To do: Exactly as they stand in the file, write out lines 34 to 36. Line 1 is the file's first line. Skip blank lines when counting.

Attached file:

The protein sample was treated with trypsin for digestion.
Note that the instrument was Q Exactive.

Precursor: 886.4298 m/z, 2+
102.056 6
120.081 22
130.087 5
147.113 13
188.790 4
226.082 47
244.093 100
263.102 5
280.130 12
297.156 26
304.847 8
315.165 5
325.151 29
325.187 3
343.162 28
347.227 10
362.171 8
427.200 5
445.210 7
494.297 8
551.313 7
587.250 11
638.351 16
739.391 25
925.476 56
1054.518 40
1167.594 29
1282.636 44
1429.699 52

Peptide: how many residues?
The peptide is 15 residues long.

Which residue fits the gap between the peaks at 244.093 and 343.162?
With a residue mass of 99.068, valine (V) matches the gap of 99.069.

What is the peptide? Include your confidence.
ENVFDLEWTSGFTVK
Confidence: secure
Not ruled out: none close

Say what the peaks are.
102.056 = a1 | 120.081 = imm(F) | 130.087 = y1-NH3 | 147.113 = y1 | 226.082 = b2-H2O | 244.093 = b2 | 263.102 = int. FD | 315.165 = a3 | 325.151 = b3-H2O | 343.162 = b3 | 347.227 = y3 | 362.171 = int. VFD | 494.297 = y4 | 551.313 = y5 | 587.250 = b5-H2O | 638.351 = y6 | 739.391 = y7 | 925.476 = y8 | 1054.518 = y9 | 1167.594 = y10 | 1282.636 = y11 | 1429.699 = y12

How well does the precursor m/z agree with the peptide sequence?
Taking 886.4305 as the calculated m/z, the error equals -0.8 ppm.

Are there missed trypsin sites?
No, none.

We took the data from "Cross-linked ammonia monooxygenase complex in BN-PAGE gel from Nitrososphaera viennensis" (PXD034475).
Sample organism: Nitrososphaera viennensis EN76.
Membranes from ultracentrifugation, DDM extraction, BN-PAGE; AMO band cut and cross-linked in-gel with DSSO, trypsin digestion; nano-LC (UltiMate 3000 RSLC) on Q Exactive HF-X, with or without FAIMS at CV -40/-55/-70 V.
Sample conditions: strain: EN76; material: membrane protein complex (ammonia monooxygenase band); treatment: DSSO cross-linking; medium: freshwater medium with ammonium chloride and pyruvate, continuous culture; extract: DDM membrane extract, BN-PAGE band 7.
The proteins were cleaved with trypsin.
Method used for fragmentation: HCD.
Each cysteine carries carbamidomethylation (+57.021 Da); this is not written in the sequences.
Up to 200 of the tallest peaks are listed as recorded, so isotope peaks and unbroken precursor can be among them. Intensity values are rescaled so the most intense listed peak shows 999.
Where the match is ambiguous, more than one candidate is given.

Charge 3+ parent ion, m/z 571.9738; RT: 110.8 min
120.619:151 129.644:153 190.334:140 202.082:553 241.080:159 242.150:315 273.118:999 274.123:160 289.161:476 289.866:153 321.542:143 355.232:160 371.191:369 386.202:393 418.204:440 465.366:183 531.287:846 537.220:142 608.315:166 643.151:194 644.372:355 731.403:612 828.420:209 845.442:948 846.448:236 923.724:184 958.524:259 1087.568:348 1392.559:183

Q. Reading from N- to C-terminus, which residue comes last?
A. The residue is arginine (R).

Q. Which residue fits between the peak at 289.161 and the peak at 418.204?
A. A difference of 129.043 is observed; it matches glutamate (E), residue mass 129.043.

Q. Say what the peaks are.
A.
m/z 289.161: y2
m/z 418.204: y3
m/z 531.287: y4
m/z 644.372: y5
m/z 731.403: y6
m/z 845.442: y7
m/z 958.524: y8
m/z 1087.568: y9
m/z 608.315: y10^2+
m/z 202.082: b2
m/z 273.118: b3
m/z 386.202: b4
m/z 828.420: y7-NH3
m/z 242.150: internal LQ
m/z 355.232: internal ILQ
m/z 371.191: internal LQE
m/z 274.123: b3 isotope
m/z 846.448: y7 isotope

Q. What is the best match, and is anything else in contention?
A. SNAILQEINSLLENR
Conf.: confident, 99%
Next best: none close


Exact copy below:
The peptide is 15 residues long.

Which residue fits the gap between the peaks at 244.093 and 343.162?
With a residue mass of 99.068, valine (V) matches the gap of 99.069.